Just look at how far we’ve come over the past five years. When President Obama took office in 2009, the country was in the midst of the Great Recession -- the economy was shedding jobs by the hundreds of thousands, the housing market had hit rock bottom, and the American auto industry was on the brink of collapse. But President Obama took action, and now -- thanks to the grit and resilience of American workers and business owners -- our economy has added more than 10 million jobs and is growing day by day.

From breaking ground on new homes to selling American goods abroad, the growing strength of key economic sectors helped make 10 million jobs possible. While there’s more work to do, take a look at a few of these critical pillars of our economy to see where we stood when President Obama took office and where we are now.

1. Auto workers are assembling nearly 800,000 more cars each month than in 2009.


read more

The Employment Situation in August


With today’s report, the economy has now added 10 million private-sector jobs over 54 straight months of job growth. This figure is a marker of the progress that has been made, but also a reminder that more must still be done to create jobs, especially for the long-term unemployed, and grow the middle class. Although the pace of job gains in August was below recent months, the broader trends are moving in the right direction. To continue to support the progress our economy has made, the President will act wherever he can to create good jobs, facilitate investments in American infrastructure and manufacturing, and make sure that hard work pays off with higher wages.


1. The private sector has added 10 million jobs over 54 straight months of job growth, extending the longest streak on record. Today we learned that total nonfarm payroll employment rose by 142,000 in August, mainly reflecting a 134,000 increase in private employment. Private-sector job growth was revised up for July and down for June for little total revisions. Over the past twelve months, private employment has risen by a total of 2.4 million.

read more

New Report Shows that Slow Health Care Spending Growth Continued in 2013, While Near-Term Trends Remain Encouraging


New estimates out today from the Office of the Actuary at the Centers for Medicare and Medicaid Services show that national health expenditures rose at historically slow rates in 2013, continuing the exceptionally slow growth in health costs seen in recent years. This slow growth, which is thanks in part to the Affordable Care Act, is already generating major benefits for both the Federal budget and our economy.

The near-term outlook in today’s report is also encouraging. Consistent with recent surveys reporting that millions of Americans gained health insurance coverage over the Affordable Care Act’s initial open enrollment period, the Actuaries project a sharp reduction in the number of uninsured Americans over the next few years due to the new coverage options made available under the Affordable Care Act. Unsurprisingly, the Actuaries predict that this dramatic expansion in coverage and access to care will temporarily increase growth in aggregate health care spending. But, consistent with a variety of incoming data, their projections imply that underlying growth in health care prices and per-enrollee spending – the factors that determine the premiums and cost-sharing that families face – will remain subdued over the next few years.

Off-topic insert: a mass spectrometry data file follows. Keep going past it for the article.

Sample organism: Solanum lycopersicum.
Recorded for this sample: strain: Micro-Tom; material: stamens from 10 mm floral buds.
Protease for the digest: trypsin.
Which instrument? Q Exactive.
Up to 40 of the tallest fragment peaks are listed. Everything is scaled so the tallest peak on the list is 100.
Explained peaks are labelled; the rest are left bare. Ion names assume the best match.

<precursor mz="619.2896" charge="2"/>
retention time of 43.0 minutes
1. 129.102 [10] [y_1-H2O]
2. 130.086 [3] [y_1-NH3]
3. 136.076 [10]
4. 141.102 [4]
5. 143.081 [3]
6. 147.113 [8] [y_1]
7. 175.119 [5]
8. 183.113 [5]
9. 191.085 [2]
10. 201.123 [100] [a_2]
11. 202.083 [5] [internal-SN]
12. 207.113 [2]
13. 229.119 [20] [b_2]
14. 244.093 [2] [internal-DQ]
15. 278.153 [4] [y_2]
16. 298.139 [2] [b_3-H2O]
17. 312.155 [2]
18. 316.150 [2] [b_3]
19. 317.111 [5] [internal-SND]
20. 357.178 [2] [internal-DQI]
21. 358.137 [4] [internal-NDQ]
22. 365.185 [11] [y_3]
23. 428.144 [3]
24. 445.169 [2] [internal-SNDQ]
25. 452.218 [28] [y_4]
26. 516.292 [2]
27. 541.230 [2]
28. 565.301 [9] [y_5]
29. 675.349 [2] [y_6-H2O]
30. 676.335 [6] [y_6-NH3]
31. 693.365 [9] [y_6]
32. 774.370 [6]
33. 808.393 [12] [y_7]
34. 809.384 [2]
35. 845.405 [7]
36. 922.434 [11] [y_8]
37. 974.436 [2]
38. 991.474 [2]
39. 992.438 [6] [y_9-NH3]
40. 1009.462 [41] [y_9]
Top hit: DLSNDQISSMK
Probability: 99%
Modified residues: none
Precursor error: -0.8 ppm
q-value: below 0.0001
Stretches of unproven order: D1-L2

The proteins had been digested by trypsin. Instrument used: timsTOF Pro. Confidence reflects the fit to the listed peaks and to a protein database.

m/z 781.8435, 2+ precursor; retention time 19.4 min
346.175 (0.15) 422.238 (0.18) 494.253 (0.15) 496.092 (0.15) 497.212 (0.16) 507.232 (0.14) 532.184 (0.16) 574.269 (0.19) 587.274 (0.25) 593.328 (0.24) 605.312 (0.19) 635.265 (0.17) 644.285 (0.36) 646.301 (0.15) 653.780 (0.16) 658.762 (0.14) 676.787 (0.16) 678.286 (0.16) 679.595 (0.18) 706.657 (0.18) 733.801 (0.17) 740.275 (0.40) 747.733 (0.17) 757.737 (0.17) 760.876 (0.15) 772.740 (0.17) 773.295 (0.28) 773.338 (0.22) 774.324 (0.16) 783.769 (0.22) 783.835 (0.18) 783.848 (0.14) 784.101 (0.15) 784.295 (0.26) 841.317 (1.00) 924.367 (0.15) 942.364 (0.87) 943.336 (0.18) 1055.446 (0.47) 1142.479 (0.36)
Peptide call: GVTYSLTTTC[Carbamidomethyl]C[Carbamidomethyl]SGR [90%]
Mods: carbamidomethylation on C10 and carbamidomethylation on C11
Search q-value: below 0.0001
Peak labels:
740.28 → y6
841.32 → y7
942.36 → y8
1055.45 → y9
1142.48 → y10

Over the long term, health expenditure projections are always more uncertain. While the Actuaries project that the recent slowdown will largely dissipate as economic recovery continues, the balance of the evidence implies that much of the recent health care spending slowdown has been driven by structural changes, which suggests that a significant portion may persist. Because of the large size of the nation’s health care sector, if even a modest portion of the recent slowdown continues in the long run, it would have a transformative effect on the Federal budget, families’ budgets, and the economy as a whole. For example, even if as little as one-third continues, then, by 2023, national health expenditures would be $1,200 per person lower than if costs returned to their prior trend. In the years ahead, the Administration will continue its efforts to create a health care delivery system that consistently provides efficient, high-quality care, with the goal of making that transformation a reality.

read more

Made in America: 11.3 Million Jobs


The innovation and industry of the American worker are the foundations of the world’s largest economy and strongest middle class. A key part of what makes our economy so dominant is what we build here in America. Our electronics, medical equipment, cutting-edge machines, and top-of-the line vehicles are just some of the growing number of exports that are strengthening our economy and creating good-paying jobs here at home.

In fact, a new report from the Department of Commerce shows that America’s goods and services exports directly supported more than 11.3 million American jobs in 2013, with goods exports alone supporting about 7.1 million of those jobs in communities across the country. Texas exports, for example, supported nearly 1.1 million jobs, more than any other state. The city of Houston topped all other metropolitan areas, creating $115 billion in goods exports.

Check out this map to see how many people are making a living thanks to products that are made in America:

read more